Concert Reviews

Crystal Castles at the Ogden Theatre, with HEALTH, 10/17/12


Crystal Castles (Ethan Kath and Alice Glass) carry out the perfect combination of disaffected mystery; the duo's artistic rebelliousness is a coalescence of beat-driven abrasion, sterile melody and the ability to not give one fuck if anyone in the audience is there or not. But last night at the packed Ogden Theatre, the crowd wanted to be there, grasping at any chance to help carry Glass through each of her ceremonial stage dives.

See also: - HEALTH's John Famiglietti on Rhino, Pictureplane and being flipped off on NIN tour - Live Review: HEALTH at Rhinoceropolis - Review: Crystal Castles at the Ogden, 8/10/10 - Crystal Castles: I hate myself for loving you

Before any of that, though, HEALTH played a set of songs set up in a semi-circle, with multi-instrumentalist John Famiglietti sitting at the center as the main attraction. Whether he was twisting knobs, banging his drum or wearing his bass like a purse, Famiglietti never once stopped whipping his hair -- but the effect between strobes was grandly effective, a dimension added to the band's short bursts of sound structures.

"DEATH+" let Jake Duzsik's soft voice shine subtly, the waves of melody-driven noise washing over the crowd for HEALTH's abbreviated but lush set. A cover of Pictureplane's "Goth Star" was moving, too, though it was unclear if it registered with everyone looking on. HEALTH made good on its speedy, hard work and as the band left the stage, Duzsik gave a "thanks" and a "goodbye" to onlookers, serving as the only time during the evening (that I witnessed) anyone on stage spoke directly to the audience.

Just after 10:15 p.m. Ethan Kath and Alice Glass appeared with negative fanfare, except for the roll of synthetic fog. The hour-long set of eye-burning LED strobes kicked in with "Seed" and the duo -- plus, as always, a live drummer -- was off. Glass's signature black bob was now a sharp, crystal blue, hair shaking wildly as her tiny frame flopped along the front of the stage. For the entirety of the show, Kath stood working intently behind his equipment, barely looking up to acknowledge anyone other than Glass, who would join him at his station periodically through the night. Not that it mattered if he did so much as raise his eyes toward the sea of hands -- those hands were all waiting for Glass, anyway.

And Glass made good on her taunts -- "Baptism" saw the singer step from the stage to the barricade, then over the barricade and into the crowd. Hands held her high as she screamed, the crowd acting in a seemingly respectful manner and honoring the vocalist's minimal personal space. Next came Crystal Castles' reworking of "Crimewave" by tourmates HEALTH, a song that served as both band's official introductions to the world in 2007 and has continued to be a staple of the acts' sets.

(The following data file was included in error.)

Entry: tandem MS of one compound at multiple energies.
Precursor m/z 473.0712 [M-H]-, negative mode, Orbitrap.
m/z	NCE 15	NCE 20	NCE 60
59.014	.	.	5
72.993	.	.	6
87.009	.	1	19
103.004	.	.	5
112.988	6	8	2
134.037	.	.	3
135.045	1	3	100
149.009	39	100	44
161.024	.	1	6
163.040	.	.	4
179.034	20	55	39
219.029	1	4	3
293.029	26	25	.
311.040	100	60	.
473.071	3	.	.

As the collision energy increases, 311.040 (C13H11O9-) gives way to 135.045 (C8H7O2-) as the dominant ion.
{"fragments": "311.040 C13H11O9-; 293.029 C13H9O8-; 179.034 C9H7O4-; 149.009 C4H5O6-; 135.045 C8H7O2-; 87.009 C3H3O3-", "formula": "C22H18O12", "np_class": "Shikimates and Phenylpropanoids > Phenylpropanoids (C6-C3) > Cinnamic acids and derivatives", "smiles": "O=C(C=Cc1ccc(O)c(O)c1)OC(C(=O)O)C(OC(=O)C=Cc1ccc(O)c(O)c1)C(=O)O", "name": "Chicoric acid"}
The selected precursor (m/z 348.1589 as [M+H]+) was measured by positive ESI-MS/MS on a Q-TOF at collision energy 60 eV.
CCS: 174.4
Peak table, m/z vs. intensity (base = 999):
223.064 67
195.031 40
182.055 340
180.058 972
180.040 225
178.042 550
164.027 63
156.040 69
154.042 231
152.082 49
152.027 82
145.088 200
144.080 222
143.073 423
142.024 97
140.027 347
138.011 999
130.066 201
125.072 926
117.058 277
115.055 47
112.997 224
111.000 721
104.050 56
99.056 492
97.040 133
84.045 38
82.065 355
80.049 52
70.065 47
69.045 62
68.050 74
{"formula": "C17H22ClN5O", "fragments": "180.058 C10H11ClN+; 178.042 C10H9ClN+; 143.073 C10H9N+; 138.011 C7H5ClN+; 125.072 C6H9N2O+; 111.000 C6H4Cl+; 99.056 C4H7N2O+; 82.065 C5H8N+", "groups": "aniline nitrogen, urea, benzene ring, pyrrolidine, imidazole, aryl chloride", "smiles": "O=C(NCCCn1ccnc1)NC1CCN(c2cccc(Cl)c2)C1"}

A break from singing and mobbing herself with fans in the pit, Glass stepped up to work with Kath and his synthetic instrumentation. Then came "Alice Practice" and the search for a light of her cigarette. From the barricades, Alice reached out for a lighter, and spent several seconds mid-song trying to get her smoke lit. The cigarette would burn through several more songs, as Glass sang and floated once again on the top of the audience and back up to her highest podium to play music with Kath.

Stage diving seemed to be Glass's trick of the night; it was as if the audience itself was merely a prop for her to use while she belted out her signature from-the-bottom-of-a-well scream. After a brief exit, Crystal Castles came back on stage for two more songs, and just as apathetically as they had arrived, they left. The audience was clearly satisfied, but the performers showed no positive or negative signs of how they felt it had unfolded. But that's the beauty of a Crystal Castles show: It isn't about emotion, it is about delivering the art that was promised. And Crystal Castles faithfully delivered.


Personal Bias: HEALTH is one of my top ten favorite bands of all time.

Random Detail: I was offered "spaghetti" in the lobby. I have no idea what that means.

By The Way: HEALTH's John Famiglietti hung out at the merch table after the band's set, selling and signing shirts and fielding compliments like, "You're a rock star, bro!" It was very, very bizarre.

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Bree Davies is a multimedia journalist, artist advocate and community organizer born and raised in Denver. Rooted in the world of Do-It-Yourself arts and music, Davies co-founded Titwrench experimental music festival, is host of the local music and comedy show Sounds on 29th on CPT12 Colorado Public Television and is creator and host of the civic and social issue-focused podcast, Hello? Denver? Are You Still There? Her work is centered on a passionate advocacy for all ages, accessible, inclusive, non-commercial and autonomous DIY art spaces and music venues in Denver.
Contact: Bree Davies